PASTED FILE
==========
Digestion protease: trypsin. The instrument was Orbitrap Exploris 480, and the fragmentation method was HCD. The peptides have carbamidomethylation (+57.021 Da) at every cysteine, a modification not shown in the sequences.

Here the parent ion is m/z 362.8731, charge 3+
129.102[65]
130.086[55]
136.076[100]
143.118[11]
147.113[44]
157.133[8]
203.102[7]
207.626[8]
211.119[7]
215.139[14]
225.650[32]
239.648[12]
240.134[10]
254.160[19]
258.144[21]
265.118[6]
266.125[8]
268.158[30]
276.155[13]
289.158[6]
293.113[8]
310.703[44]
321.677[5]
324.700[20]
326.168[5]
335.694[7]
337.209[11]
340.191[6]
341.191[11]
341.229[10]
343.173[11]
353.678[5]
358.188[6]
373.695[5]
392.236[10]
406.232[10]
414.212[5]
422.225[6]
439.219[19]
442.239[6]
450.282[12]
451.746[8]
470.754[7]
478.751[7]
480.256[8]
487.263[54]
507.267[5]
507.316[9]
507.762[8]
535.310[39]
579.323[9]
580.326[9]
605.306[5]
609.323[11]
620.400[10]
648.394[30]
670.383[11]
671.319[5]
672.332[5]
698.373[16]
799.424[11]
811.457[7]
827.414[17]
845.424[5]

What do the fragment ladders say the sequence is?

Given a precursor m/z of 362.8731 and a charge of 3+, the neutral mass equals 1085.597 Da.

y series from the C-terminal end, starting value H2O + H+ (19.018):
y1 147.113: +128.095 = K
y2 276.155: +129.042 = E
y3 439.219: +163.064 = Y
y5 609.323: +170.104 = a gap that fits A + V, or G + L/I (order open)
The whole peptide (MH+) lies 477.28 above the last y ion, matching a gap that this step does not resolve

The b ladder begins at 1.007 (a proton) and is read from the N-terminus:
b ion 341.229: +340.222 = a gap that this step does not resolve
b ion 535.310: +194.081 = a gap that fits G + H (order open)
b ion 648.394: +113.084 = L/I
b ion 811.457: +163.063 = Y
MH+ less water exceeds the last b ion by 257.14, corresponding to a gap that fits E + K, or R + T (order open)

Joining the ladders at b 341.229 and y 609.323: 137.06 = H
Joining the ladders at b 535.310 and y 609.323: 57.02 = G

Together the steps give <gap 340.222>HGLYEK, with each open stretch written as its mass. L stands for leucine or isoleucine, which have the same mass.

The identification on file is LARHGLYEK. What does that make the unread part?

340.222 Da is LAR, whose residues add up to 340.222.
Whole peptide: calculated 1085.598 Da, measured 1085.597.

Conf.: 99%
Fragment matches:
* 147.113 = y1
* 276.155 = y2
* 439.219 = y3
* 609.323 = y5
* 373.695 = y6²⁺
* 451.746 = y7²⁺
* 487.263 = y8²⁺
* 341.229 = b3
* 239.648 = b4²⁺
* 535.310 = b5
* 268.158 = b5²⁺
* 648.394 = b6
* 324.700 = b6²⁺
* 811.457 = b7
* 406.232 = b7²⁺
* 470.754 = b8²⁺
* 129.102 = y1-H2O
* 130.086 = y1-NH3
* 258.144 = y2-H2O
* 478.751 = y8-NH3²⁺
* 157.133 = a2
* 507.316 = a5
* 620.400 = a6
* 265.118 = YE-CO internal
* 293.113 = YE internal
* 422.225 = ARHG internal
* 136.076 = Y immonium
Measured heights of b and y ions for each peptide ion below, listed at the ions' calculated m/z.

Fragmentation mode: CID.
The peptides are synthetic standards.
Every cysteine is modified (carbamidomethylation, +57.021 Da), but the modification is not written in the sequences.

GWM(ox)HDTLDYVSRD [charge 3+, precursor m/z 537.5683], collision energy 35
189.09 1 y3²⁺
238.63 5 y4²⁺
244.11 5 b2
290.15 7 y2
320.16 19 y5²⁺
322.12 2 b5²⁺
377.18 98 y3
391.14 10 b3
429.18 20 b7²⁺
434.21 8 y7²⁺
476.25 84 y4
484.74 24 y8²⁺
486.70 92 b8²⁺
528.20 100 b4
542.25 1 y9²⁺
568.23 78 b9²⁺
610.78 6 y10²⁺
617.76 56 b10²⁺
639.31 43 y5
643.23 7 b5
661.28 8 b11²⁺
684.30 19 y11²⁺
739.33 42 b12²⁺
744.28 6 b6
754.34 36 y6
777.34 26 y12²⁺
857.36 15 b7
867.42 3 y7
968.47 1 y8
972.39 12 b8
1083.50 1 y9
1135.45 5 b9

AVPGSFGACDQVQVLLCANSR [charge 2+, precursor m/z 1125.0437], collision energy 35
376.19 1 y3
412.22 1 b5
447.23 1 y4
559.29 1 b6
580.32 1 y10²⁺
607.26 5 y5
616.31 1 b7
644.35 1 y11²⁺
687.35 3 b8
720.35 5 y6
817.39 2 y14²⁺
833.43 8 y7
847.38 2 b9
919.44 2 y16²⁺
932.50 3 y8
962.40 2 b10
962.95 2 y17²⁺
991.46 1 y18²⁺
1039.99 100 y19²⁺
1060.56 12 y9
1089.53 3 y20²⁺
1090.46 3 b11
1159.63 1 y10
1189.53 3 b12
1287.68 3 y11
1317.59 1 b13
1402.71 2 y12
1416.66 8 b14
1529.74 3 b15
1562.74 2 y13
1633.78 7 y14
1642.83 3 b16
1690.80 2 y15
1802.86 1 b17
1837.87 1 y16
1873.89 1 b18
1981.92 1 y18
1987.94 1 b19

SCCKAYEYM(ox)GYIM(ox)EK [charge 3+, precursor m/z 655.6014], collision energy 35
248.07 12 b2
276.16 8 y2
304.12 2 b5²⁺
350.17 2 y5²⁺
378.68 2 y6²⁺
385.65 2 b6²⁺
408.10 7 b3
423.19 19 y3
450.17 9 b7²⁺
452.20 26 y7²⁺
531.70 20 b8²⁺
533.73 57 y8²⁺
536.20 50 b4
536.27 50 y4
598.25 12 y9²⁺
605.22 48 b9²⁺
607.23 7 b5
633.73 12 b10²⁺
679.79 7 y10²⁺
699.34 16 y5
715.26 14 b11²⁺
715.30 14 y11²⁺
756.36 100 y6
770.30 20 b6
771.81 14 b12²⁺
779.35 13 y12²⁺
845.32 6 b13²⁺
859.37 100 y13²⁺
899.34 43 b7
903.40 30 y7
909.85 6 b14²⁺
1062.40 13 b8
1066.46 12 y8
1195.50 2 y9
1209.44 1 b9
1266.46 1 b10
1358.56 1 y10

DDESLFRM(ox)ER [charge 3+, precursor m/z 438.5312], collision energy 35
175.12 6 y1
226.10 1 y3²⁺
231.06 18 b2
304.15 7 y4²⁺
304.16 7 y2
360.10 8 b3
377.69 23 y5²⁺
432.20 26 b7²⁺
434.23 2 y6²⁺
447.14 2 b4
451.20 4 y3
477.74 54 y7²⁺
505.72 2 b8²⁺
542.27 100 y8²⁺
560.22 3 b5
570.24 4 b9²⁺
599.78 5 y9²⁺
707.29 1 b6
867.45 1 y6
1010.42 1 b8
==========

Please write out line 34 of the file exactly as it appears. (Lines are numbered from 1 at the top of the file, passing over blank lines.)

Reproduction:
353.678[5]